As a columnist, there are a few positions that — though important — are so widely accepted and uncontroversial that writing a column centered on one would feel like a cop-out. I’m talking about positions like “cigarettes are harmful to your health” and “animal abuse is bad.” It’s not that tobacco use and animal abuse aren’t public issues. It’s that so many people have written about them that whoever chooses to smoke or abuse defenseless creatures probably isn’t going to change their behavior based on my column.

I used to think that vaccinations fell into this issue category. I assumed that most people understood the benefits of vaccinations and the key role they play in keeping both individuals and the public healthy. This weekend, I realized I was wrong.

On Friday, I got a flu shot. To me, it seemed normal and routine. The shot was almost painless, paid for entirely by my insurance and took less than a half hour out of my day. So I was taken aback when a group of my friends reacted with surprise after mentioning that I had gotten the flu shot. None of them had gotten it this year. Some thought themselves too busy. One remarked that she hadn’t gotten the flu shot because she “didn’t want autism.”

In 1998, a British doctor released a study of only 12 subjects that claimed a link between autism and the measles, mumps and rubella vaccine. The study was widely circulated before an investigation found that the data had been manipulated to support the findings. The study was retracted, and the researcher was stripped of his medical license for “professional misconduct.” Several studies since have found no link between autism and vaccines.

Yet the myth linking autism and vaccinations has self-perpetuated, fueled by fear and anecdotes pushed by both parents and public figures like Donald Trump, who argued in a presidential debate that his employee’s child developed autism after being vaccinated.

Last year, some Michigan public schools were forced to temporarily close amid measles outbreaks. We haven’t seen major outbreaks of measles on campus. But, every year, we see cases of the flu. Part of that might be attributable to the fact that the flu vaccine doesn’t protect against all strains of the flu, and so isn’t completely protective (though, in many cases where the flu vaccine doesn’t prevent the flu, it still lessens the severity of illness.) A larger factor, though, lies in the fact that most college students don’t get vaccinated against the flu at all.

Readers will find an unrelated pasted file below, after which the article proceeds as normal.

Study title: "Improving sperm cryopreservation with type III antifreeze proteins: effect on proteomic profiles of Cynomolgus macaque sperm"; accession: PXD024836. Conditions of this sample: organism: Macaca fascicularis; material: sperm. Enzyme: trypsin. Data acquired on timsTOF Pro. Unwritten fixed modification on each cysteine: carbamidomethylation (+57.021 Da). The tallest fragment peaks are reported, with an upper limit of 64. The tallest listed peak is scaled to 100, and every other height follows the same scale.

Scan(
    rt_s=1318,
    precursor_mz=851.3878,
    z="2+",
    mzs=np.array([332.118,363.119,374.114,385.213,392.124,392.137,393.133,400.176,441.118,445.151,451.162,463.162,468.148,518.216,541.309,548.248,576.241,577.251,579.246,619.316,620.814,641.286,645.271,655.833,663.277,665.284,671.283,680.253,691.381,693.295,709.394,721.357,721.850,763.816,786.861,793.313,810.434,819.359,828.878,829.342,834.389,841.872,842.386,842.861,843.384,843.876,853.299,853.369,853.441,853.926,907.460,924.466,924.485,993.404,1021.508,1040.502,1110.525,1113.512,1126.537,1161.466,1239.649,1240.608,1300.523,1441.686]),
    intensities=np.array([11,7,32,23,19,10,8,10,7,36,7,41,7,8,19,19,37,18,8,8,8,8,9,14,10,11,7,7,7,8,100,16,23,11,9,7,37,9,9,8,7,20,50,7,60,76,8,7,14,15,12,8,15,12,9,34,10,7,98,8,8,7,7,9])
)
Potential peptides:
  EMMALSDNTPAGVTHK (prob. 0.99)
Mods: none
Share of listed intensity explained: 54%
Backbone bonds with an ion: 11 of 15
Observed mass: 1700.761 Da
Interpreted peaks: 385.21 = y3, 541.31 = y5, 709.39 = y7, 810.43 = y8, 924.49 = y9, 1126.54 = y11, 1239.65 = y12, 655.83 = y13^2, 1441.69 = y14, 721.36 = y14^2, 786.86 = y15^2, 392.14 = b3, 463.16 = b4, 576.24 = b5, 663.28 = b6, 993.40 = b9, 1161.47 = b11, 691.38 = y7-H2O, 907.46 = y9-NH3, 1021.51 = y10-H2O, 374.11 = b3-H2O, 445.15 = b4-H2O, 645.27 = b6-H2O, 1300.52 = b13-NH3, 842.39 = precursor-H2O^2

Nationally, only about 8 percent of college students receive the flu vaccine. Despite the fact that illnesses spread easily on college campuses, students routinely fail to make the flu shot a priority. Worse still, the University doesn’t do much to highlight the issue.

The flu shot is available at the University Health Service, but UHS doesn’t do enough to promote the flu shot, or make it acceptable to students who don’t have private health insurance. Most students pay a mandatory “Student Health Fee” as part of their tuition. It covers many UHS services, but doesn’t include vaccinations. Though vaccinations are covered by all private insurance, uninsured students who wish to get a flu shot at UHS are charged $49 by appointment or $25 at a flu shot clinic.

UHS’ current campaign to promote vaccinations — the Campus Flu Vaccination Challenge, a competition with Michigan State — is actually part of a statewide push sponsored by the Michigan Department of Health and Human Services. Did you know that it took place last year, too? Neither did I. The contest is severely underpublicized and lacks general public awareness about its existence. UHS also offers flu shot clinics spread across Central Campus — something, as a junior, I just learned on Sunday. Better publicizing existing programming could help more students benefit from it.  

Additionally, UHS should work harder to educate students on the benefits of getting a flu shot. Discussion of the myths surrounding vaccines, including the flu shot, often overpowers discussion of its benefits. According to the Centers for Disease Control and Prevention, getting the flu shot is the best way to avoid getting the flu. And, when students are immunized against the virus, it is less likely that other students will contract the illness.

Some health care issues are a matter of personal responsibility. Getting vaccinated isn’t one of them. It benefits and protects the entire community. The University has a responsibility to keep our campus community healthy this flu season. At a minimum, that will require a more forceful effort to make students aware of the services it already offers. In addition, new, creative solutions are needed to boost campus flu vaccination rates and counter harmful myths surrounding the shot.

Victoria Noble can be reached at

Leave a comment

Your email address will not be published.